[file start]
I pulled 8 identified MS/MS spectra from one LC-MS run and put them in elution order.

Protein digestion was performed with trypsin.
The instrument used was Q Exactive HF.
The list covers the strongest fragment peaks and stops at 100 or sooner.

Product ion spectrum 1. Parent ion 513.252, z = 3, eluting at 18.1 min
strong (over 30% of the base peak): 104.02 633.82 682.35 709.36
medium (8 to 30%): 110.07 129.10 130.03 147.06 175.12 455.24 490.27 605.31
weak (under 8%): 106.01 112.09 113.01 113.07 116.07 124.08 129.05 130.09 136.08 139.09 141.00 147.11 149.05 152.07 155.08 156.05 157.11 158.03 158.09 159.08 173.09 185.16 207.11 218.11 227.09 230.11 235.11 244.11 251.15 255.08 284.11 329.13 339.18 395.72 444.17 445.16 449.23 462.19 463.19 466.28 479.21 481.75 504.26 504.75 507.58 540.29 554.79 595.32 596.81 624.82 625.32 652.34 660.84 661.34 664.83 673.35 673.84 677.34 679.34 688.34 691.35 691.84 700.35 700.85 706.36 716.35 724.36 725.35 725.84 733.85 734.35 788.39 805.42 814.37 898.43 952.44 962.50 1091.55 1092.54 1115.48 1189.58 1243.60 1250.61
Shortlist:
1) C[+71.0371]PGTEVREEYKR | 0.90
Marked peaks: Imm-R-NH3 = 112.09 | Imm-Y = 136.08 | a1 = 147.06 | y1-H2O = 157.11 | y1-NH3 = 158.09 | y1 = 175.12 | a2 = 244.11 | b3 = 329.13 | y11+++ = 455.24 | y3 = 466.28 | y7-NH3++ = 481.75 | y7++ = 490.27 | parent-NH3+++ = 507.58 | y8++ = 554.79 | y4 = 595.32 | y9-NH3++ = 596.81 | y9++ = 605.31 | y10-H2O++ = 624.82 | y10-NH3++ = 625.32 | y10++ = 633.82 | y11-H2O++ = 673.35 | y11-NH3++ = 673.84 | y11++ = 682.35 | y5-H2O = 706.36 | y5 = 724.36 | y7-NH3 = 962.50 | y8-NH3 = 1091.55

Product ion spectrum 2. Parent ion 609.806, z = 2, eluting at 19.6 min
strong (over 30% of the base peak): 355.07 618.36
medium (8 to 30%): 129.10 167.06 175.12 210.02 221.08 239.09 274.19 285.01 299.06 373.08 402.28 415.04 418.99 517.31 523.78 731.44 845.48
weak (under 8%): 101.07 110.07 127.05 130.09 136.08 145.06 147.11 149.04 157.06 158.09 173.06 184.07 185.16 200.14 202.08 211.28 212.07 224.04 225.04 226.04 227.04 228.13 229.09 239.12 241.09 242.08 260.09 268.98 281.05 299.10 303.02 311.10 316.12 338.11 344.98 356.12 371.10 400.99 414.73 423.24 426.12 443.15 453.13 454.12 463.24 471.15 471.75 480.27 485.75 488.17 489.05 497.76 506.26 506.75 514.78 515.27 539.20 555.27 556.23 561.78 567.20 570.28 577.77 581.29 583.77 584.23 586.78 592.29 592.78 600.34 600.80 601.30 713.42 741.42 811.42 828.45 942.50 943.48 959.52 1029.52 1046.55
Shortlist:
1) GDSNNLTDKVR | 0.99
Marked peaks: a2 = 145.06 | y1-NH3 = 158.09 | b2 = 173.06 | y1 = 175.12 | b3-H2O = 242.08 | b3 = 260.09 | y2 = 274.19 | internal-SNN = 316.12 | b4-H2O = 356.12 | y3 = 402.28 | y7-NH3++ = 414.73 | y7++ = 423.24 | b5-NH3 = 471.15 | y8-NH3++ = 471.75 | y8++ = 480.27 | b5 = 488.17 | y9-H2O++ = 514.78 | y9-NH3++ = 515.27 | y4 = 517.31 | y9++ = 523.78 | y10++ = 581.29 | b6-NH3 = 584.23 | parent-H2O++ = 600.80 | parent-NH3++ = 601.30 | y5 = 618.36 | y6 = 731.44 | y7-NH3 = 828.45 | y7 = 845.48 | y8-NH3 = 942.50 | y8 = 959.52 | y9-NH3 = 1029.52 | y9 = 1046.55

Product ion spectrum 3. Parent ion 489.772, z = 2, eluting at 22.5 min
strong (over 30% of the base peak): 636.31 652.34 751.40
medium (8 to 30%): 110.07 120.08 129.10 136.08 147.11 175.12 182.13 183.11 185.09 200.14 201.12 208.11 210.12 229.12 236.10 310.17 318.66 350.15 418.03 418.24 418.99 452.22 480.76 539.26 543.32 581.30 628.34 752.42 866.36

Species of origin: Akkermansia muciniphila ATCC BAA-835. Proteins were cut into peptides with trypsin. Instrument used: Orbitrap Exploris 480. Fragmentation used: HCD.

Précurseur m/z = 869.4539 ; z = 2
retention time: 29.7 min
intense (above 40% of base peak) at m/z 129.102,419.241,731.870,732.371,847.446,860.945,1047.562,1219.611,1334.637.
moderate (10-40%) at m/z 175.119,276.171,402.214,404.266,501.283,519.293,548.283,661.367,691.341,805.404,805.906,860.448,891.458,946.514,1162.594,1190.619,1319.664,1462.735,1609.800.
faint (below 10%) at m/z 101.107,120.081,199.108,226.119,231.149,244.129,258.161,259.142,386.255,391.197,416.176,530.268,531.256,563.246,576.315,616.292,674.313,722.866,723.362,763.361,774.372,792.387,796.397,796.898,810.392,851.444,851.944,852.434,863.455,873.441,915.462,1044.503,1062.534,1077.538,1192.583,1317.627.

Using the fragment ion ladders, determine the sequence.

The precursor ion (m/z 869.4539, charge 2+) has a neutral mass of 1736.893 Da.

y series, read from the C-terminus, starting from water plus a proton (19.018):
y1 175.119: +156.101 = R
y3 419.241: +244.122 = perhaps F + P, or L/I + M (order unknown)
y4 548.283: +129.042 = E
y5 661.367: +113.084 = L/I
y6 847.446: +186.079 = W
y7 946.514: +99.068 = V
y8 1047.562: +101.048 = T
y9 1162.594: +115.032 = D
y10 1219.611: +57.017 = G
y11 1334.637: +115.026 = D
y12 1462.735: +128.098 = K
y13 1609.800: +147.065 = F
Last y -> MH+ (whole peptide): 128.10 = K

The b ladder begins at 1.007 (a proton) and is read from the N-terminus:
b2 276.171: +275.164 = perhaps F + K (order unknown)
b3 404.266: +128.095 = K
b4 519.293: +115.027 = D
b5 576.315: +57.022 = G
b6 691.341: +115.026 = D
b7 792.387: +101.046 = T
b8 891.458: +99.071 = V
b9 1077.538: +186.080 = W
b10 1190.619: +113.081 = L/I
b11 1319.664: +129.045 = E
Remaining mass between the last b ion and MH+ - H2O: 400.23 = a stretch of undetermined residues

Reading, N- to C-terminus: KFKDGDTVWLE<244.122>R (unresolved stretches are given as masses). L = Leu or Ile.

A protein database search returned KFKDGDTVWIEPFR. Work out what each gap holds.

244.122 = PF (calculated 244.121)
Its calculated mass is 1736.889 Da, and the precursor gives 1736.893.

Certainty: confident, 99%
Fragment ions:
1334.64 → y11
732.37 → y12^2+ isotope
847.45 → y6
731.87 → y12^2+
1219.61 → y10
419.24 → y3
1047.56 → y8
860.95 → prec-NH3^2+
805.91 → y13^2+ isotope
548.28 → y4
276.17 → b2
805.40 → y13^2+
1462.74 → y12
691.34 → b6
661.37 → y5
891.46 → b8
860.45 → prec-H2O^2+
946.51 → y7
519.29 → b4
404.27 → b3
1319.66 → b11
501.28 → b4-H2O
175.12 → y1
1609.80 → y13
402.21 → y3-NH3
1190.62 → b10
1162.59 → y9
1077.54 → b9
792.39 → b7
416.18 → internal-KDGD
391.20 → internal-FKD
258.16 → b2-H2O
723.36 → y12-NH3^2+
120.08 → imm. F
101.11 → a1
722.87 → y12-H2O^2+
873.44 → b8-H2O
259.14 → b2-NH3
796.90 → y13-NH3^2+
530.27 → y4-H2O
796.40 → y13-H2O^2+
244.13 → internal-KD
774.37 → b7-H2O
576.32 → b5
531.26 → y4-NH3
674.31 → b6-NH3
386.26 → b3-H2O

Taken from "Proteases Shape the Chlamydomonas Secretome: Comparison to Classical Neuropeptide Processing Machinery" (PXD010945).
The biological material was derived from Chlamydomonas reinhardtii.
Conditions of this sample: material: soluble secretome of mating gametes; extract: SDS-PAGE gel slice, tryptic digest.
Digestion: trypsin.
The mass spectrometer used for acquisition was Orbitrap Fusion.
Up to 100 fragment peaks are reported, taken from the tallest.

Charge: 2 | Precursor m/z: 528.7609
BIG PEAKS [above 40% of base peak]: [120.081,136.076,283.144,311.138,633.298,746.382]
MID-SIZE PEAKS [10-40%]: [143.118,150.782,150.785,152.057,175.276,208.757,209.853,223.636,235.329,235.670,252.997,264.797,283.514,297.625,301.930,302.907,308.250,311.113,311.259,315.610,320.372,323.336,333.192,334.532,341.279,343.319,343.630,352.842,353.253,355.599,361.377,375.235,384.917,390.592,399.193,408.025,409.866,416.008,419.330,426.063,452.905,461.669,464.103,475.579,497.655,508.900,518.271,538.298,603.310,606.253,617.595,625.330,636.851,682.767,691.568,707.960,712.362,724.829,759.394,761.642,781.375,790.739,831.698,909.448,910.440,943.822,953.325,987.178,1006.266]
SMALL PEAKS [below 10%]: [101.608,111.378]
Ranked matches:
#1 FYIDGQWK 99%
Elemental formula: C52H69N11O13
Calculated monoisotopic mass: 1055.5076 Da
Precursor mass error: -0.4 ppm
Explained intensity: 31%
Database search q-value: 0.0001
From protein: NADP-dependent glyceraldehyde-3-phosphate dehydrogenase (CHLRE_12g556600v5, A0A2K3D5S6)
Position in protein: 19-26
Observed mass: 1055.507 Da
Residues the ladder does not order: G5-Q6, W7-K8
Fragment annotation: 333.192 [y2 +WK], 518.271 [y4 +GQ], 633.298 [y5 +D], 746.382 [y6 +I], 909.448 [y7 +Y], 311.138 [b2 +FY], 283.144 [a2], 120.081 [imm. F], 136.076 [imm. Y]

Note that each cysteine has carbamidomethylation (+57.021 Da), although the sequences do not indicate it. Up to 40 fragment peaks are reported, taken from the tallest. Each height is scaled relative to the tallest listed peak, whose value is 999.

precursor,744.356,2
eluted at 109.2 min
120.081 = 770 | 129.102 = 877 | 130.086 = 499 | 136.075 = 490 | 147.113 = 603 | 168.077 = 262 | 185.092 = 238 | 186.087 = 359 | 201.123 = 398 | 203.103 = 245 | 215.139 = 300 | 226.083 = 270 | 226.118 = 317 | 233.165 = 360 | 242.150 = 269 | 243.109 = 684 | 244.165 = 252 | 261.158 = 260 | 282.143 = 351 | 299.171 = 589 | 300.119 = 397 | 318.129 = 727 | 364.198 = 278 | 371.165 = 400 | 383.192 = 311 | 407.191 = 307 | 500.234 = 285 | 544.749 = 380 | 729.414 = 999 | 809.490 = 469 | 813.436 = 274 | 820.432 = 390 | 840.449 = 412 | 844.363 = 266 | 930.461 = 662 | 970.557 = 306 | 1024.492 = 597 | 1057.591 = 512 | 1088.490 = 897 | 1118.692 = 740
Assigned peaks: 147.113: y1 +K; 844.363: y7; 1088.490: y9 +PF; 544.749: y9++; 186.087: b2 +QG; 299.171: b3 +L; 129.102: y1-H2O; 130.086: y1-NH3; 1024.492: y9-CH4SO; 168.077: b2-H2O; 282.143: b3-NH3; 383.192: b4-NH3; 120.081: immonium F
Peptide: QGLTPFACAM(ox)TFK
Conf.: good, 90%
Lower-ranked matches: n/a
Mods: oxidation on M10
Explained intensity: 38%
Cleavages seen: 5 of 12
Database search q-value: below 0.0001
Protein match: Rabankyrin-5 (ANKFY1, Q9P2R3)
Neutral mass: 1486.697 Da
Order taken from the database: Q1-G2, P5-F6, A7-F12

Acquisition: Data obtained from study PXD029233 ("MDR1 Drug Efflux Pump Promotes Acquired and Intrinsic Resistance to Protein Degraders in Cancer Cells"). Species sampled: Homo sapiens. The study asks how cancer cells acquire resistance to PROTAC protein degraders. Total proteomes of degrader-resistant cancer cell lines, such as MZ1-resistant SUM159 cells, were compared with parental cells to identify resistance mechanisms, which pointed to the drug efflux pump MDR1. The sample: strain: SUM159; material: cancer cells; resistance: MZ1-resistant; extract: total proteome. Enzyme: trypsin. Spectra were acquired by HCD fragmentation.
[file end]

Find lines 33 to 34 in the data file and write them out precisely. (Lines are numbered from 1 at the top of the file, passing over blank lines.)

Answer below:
y4 548.283: +129.042 = E
y5 661.367: +113.084 = L/I